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Felix Gillette and John Koblin are journalists who have covered the entertainment business. It’s Not TV (2022), looks at the careers of several executive employees of Home Box Office, the evolution of HBO as a premium cable brand, and its struggles to maintain its reputation and revenues after Internet streaming became a method of broadcasting.
The book is mainly a series of stories about the producers, directors, writers and some of the the actors of almost all of the successful premium cable HBO movies, TV series, documentaries, comedy specials that HBO distributed through to the end of 2021 – including David Chase (The Sopranos), David Simon (The Wire), David Milch (Deadwood). It mentions cases when HBO killed projects after spending money and time on them It has stories about scandals and disputes within HBO. It mainly suggests that HBO’s institutional culture fostered the successes, and that HBO deserves credit for making its brand successful.
The book notes that HBO proclaimed its progressive stance in the US culture wars but complains about HBO’s slow progress in becoming sufficiently diverse and inclusive to tell some stories that some persons wanted told, and providing resources to some writers, actors, producers, and promoters. This appears to be an accusation that HBO historically practised Woke capitalism. Since HBO was a profit-seeking entity in the American neo-liberal economy, HBO employees were never able to do what shareholders, managers, creatives and consumers wanted at any given point in time.
The book’s storytelling about content producers will appeal to fans of HBO and its shows.
The book does not discuss technical issues, financial data or viewer data, or the broadcasting business.
The book mentions HBO’s use of satellites to distribute pay-per-view sports in the 1970s and to send content to cable distributors. The book touches on technical successes in the use of satellite signals to receive and distribute contents, and coding satellite transmissions of HBO content to cable companies to frustrate signal piracy, which disrupted the home satellite dish markets. The book mentions HBO’s relationship with the American cable industry, but fails to discuss the reliance of HBO on the cable companies’ control of cable converters to protect content creators and distributors, or the rent-seeking behaviour of HBO, its owners and the cable industry. It mentions, but does explain that HBO was slow in pivoting from cable to streaming, and the reasons that its business was disrupted by the development of broadband internet.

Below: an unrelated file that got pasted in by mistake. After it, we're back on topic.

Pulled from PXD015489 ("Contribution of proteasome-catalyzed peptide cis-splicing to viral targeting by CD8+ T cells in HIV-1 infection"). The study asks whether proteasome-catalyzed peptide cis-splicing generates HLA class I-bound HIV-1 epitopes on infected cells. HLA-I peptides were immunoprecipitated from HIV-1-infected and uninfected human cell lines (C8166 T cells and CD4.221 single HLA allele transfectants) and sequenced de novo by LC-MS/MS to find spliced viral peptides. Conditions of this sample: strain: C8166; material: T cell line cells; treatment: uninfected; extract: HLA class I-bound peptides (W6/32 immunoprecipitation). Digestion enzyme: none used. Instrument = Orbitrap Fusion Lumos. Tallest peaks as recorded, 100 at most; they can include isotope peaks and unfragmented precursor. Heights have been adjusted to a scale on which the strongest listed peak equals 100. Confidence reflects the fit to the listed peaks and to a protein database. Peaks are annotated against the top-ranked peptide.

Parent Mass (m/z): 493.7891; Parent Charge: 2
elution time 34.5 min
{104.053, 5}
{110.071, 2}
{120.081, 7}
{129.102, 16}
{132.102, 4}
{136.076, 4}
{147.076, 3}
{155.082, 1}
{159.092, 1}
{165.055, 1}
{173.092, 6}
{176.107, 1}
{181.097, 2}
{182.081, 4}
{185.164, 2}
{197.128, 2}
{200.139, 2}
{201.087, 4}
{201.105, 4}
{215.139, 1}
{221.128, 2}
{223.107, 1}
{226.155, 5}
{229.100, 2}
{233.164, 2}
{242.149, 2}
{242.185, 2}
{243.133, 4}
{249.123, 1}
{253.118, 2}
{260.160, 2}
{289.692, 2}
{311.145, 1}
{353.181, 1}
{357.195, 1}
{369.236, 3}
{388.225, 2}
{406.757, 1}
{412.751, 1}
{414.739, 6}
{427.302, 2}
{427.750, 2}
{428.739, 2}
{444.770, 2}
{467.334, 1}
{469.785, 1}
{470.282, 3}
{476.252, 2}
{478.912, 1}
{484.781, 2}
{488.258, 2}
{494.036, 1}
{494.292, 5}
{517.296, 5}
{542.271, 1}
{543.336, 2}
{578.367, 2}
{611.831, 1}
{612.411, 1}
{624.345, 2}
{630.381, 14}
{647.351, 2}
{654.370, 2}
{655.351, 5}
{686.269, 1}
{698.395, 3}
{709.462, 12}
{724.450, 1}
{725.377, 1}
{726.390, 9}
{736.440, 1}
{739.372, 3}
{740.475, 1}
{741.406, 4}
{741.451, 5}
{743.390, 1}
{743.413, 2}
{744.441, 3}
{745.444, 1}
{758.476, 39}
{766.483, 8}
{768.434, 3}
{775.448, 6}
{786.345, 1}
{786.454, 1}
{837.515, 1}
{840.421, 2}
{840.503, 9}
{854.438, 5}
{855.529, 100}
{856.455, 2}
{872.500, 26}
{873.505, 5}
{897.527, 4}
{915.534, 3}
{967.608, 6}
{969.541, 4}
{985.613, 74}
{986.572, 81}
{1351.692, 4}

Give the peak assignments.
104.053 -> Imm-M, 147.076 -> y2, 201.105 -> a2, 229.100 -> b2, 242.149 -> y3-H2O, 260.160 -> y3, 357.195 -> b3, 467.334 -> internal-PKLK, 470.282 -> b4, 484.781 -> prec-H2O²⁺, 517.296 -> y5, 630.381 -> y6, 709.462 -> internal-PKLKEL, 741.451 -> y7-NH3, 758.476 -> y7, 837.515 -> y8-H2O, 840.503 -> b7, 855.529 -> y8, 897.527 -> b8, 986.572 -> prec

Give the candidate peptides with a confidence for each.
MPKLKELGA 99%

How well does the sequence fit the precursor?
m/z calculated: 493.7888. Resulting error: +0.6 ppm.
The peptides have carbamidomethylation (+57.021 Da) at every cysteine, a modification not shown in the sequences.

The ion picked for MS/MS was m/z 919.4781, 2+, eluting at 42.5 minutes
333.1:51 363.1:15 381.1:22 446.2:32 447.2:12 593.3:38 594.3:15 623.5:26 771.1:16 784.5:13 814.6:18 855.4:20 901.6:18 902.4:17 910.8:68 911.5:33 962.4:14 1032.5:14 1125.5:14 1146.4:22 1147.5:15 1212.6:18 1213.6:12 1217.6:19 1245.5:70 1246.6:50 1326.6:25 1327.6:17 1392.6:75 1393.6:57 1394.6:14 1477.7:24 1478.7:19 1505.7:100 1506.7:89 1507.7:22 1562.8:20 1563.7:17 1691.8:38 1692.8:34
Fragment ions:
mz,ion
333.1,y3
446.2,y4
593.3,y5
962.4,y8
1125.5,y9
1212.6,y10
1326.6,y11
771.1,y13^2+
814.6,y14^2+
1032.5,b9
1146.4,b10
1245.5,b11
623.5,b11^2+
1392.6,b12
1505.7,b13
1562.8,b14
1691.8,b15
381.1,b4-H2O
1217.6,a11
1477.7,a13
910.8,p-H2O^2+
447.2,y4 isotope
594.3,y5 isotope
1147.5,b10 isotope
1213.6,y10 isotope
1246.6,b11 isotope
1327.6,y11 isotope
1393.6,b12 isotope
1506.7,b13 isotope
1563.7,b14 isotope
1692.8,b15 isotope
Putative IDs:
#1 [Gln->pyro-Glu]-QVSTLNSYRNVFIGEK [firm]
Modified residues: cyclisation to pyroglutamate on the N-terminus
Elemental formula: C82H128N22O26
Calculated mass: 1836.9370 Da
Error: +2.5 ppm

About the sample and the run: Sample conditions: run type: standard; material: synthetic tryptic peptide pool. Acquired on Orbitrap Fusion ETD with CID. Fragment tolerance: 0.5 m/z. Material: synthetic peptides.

The book mentions HBO’s problems with developing software but does not otherwise explain the delay in developing software that would distribute content to streaming devices. HBO and its owners and partners continue to license their properties to cable consortiums elsewhere in the world and developed HBO Max as a serve to cable subscribers rather than a streaming service. The conversion of the service to a an internet streaming service was awkward, and frustrating for internet customers before and after the merger of Warner and Discovery, and the reorganization of streaming services with the conglomerate.
The book does not discuss the reasons that HBO Max dropped several programs in 2022. National Public Radio's Planet Money addressed this in a 25 minute podcast called "Dude, Where's My Streaming TV Show" March 10, 2023.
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BraveKelso | Jan 29, 2023 |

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